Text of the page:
Mothers, some of the most potent parental influence you will have on your child takes place while he or she is still in your womb — so let’s hope that most of your days while pregnant are Happy Mother’s Days! While you are pregnant, your baby’s organs and tissues develop in direct response to lessons they receive about the world. These lessons come from your diet, your behavior and your state of mind — thereby hinting at the function of joy in pregnancy.
If there is chronic stress in pregnancy, if a pregnant mother’s thoughts and emotions are persistently negative, if she is experiencing unrelenting anxiety, the internal message delivered to the developing baby is, “It’s a dangerous world out there,” regardless of whether or not this is objectively true. The baby’s neural cells and nervous system development will actually mutate (adapt) to prepare for the unsafe environment it perceives it is going to be born into.
Chronic stress in pregnancy tends to sculpt a brain suited to survive in dangerous environments: short of attention, quick to react, with reduced impulse control, with a dampened capacity to feel calm and content. (What does this sound like? If you said ADHD, that is indeed one of several correct answers.) This is very different than the brain we seek to sculpt when raising a generation of peacemakers — who will need to have capacities like self-regulation, creative innovation, mental flexibility, and a robust will.
I want to make it clear right away that I am not blaming pregnant mothers for being stressed!! I am pointing out a conundrum of life today: all of us, including pregnant mothers, are exposed 24/7 to the Too Much Information / Too Many Choices barrage that is a feature of our techno-saturated-always-on-never-stop world.
Of all of us, though, it is only pregnant women who are in the process of shaping new brains based on their real-time experience of life. Rather than blame or guilt, I hope to spread empowerment through understanding: I believe that when women understand the stakes, and the options, they are in a position to make the healthiest choices for the wellbeing of their coming children!
Pregnancy is Nature’s Head Start Program
Mounting evidence tells us that circumstances in the womb program our health in critical, life-altering ways. The prenatal environment is equally as important as genes, perhaps even more important, in determining lifelong physical and mental health.[i] Science now recognizes that physiological and psychological health are intimately entwined, each one supporting and reinforcing the optimal expression of the other. Indeed, there is far more to an individual than his or her physical body, and along with lifelong physical health, the personality begins to be organized during fetal development.
This concurs with findings from the field of prenatal and perinatal psychology, which have long suggested that circumstances surrounding conception, pregnancy, labor, birth and the postpartum period have profound influences on lifelong mental and emotional wellbeing.[ii] There are countless fascinating case histories in the literature to support the connection between experiences in utero and certain affinities, compulsions, behavioral patterns, fears and fascinations in later life.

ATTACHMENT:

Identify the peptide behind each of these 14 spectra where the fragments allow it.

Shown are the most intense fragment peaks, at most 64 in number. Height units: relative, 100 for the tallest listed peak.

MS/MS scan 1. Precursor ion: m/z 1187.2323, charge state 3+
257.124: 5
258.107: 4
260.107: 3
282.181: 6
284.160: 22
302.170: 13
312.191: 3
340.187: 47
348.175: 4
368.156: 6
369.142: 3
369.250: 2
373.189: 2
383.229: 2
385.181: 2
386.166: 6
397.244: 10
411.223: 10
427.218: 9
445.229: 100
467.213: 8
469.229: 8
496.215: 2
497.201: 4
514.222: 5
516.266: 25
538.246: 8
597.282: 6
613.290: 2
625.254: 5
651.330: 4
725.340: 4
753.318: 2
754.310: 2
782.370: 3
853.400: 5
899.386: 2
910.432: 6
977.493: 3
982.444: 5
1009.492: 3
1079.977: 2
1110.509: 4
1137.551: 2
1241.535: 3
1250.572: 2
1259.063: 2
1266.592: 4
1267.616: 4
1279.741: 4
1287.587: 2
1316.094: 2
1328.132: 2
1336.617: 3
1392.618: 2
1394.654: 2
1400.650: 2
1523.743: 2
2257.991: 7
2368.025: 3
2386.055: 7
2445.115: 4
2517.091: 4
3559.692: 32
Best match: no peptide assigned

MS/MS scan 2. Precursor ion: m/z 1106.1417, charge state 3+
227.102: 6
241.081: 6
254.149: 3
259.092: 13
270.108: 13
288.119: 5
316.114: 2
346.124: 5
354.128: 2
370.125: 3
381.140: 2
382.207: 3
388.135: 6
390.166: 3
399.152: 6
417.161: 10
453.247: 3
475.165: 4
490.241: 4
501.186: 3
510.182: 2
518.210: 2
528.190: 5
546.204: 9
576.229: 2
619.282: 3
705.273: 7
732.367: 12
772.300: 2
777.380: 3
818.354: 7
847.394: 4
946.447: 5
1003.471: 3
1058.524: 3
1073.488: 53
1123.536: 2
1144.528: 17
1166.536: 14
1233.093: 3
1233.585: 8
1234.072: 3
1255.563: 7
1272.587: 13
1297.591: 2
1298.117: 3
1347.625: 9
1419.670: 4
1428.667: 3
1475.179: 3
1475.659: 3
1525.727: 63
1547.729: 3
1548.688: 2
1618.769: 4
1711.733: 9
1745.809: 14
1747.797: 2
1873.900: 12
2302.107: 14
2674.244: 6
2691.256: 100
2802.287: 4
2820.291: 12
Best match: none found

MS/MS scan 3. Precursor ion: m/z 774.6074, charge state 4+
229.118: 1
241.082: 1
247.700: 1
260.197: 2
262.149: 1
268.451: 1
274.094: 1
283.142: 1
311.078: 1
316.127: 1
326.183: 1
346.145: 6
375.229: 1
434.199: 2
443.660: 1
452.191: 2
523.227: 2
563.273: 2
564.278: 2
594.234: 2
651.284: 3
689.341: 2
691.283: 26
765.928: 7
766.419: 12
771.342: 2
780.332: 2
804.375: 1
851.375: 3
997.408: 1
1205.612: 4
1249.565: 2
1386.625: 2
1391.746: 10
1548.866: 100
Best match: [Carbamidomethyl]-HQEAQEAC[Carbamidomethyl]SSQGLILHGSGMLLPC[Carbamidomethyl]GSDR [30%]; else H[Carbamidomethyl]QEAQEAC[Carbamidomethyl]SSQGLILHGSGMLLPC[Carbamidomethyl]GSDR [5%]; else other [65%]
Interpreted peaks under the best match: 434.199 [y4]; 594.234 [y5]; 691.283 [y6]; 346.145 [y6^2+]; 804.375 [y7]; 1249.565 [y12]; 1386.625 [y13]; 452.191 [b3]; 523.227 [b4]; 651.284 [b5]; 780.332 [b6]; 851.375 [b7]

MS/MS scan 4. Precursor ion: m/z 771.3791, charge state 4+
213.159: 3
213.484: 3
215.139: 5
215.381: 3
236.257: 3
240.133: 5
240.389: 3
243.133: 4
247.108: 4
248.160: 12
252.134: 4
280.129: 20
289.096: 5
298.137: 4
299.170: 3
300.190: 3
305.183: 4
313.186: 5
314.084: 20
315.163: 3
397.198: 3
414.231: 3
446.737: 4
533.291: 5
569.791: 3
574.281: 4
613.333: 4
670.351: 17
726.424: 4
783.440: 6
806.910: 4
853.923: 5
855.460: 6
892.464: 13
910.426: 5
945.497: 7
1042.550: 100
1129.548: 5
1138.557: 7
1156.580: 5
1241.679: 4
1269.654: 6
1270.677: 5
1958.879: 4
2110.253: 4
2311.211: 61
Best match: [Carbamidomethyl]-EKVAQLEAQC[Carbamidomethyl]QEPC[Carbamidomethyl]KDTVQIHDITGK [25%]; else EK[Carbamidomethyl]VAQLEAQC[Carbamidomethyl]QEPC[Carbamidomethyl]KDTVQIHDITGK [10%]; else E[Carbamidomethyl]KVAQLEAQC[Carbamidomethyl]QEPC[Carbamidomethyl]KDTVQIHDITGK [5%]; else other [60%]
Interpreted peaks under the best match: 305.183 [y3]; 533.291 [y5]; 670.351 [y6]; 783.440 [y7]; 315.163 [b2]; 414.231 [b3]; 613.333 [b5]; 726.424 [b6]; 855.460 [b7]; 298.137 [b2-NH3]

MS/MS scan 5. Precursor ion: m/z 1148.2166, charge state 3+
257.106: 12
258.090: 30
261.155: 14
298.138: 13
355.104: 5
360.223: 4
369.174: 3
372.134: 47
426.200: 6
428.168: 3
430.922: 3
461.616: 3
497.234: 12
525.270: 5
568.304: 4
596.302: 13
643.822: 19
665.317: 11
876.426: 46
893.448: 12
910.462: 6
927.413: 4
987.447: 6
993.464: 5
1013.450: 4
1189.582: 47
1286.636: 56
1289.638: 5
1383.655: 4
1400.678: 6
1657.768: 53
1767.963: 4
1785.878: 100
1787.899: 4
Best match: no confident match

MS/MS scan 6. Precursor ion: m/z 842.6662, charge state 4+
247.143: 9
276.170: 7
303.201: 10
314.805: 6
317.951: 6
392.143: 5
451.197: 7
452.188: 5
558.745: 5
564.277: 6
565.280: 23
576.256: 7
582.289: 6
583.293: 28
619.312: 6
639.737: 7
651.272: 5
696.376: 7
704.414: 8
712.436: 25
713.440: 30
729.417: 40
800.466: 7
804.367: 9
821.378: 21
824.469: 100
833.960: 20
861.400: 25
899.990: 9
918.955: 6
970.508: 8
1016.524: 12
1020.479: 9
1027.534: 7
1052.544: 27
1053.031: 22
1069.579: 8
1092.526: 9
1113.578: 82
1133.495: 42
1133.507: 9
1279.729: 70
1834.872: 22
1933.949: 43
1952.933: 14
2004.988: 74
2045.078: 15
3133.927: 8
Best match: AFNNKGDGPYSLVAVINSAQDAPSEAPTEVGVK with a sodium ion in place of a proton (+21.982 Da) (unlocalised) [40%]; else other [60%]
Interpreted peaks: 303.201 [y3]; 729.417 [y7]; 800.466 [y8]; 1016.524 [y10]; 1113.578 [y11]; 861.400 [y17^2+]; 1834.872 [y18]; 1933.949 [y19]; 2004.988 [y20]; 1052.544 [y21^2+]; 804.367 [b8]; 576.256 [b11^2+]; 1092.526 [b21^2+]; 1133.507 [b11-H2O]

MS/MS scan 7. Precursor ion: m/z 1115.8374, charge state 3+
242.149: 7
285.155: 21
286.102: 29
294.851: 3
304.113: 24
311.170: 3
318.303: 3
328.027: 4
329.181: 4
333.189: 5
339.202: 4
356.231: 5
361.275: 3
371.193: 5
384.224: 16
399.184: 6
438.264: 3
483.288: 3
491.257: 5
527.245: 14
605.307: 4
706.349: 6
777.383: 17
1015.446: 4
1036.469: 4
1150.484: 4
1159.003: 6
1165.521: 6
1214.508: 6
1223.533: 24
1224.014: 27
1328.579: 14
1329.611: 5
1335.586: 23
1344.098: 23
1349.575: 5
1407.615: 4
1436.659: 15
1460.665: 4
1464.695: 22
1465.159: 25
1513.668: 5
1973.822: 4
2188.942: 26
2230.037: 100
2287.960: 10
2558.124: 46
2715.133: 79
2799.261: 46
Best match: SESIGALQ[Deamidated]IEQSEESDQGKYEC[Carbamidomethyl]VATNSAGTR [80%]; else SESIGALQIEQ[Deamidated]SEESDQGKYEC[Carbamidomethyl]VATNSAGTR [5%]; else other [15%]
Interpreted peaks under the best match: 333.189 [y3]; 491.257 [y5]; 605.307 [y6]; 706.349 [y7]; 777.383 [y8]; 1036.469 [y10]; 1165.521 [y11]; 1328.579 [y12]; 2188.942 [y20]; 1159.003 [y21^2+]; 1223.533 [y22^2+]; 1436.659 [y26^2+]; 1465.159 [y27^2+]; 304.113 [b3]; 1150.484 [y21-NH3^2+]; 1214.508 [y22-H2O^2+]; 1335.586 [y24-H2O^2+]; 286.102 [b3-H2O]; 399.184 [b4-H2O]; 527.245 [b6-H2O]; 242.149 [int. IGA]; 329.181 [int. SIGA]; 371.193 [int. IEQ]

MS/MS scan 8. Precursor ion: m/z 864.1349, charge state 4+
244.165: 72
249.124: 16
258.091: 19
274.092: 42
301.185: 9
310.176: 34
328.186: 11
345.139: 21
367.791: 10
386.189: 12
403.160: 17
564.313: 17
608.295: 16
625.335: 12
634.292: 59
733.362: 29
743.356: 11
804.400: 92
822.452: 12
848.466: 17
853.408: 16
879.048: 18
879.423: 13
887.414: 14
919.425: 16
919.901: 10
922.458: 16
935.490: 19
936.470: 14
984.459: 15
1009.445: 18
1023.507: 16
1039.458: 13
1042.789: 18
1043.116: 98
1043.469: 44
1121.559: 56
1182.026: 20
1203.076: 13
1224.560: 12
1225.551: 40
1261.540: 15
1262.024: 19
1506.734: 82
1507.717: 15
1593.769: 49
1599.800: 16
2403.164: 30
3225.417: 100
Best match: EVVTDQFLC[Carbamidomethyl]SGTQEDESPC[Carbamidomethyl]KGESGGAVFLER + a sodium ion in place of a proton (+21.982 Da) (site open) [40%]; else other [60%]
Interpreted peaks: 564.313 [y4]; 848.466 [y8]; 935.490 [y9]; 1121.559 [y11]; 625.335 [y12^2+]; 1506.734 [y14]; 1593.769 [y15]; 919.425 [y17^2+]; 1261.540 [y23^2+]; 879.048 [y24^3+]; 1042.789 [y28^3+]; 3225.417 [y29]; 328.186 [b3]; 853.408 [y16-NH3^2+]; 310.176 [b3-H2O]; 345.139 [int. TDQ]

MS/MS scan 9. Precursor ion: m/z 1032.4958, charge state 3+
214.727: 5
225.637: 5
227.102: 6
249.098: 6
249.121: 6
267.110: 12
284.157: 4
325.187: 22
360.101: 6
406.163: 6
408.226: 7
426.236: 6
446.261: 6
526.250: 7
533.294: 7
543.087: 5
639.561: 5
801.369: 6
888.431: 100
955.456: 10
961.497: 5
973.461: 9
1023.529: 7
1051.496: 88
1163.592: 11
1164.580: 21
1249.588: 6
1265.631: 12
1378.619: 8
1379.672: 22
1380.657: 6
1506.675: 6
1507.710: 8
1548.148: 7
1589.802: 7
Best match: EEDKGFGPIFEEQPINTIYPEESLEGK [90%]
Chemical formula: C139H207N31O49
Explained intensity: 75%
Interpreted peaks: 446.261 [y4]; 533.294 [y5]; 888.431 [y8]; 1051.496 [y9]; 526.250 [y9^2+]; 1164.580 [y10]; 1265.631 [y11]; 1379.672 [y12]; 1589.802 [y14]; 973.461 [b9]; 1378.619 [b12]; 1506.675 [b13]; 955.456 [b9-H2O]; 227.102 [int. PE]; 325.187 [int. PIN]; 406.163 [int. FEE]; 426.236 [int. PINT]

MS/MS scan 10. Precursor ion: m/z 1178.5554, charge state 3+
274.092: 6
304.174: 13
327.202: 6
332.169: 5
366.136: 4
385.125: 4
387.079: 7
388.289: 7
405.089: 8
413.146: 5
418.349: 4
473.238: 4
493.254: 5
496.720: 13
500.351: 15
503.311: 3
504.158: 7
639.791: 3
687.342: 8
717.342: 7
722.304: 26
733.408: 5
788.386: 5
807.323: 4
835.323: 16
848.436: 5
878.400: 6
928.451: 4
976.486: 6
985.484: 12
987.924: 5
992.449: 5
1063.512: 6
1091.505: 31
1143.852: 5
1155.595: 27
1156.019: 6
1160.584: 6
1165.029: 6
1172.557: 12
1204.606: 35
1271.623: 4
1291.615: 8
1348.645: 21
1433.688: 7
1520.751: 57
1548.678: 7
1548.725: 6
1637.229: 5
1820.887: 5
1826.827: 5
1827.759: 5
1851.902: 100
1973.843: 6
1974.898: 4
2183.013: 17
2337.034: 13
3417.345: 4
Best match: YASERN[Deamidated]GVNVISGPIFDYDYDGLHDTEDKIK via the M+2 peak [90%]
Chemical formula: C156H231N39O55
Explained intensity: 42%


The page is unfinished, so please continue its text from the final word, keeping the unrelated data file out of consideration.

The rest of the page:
So, what sits at the nexus of physiological, psychological and intellectual wellbeing? Robustly health brain development!
U.C. Berkeley professor of integrative biology Marian Diamond cautions,
If we’re putting millions of dollars into Head Start, which begins at three, four, or five years of age, and haven’t developed the appropriate brain to receive that education, it will be a waste of money. It is important to be sure that the brain has developed well in utero. So when you start with formal education, you have the nerve cells and the dendrites that can respond.[iii]
Current research specifically suggests that attention to health factors during prenatal development may prevent childhood aggression, teenage delinquency, and violence in adulthood.[iv]
This is why my book Parenting for Peace includes the prenatal (and even pre-prenatal) stages in its parenting roadmap for raising peacemakers. Prenatal parenting empowers you with the ability to make conscious choices to equip your child with the fundamental capacities required for experiencing abundant peace within and promoting innovative peace without, throughout the many years of his or her life.
Stress in Pregnancy
Nature in her wisdom has decreed that while we’re in the womb, our brain develops in direct response to our mother’s experience of the world. We have precious few success stories of joy and delight as a prenatal influence, and many bleak ones that feature prenatal stress. The reason for this is that our evolutionarily mandated memory processing apparatus is designed first and foremost for survival: beginning in the womb and continuing during our early years in the world, it is primarily negative experiences, ones that are highly emotionally charged, that indelibly mark us in ways so lasting that those memories will keep us alive when the danger returns.
For the toddler, this may be a hissing snake or a growling dog: his imprint of fear will help him remember to avoid those things. For the fetus, such an imprint occurs when the “interchange of satisfactory maternal-fetal emotion, so reliably good as to be scarcely noticed, is interrupted by the influx of maternal distress,” wrote British physician and prenatal researcher Frank Lake.[v] Psychiatrist Thomas Verny in his landmark book The Secret Life of the Unborn Child charts what the prenatal baby may learn, and how she is changed, when “successive hormonal jolts” perturb the dynamic harmony that is the optimal state of the womb.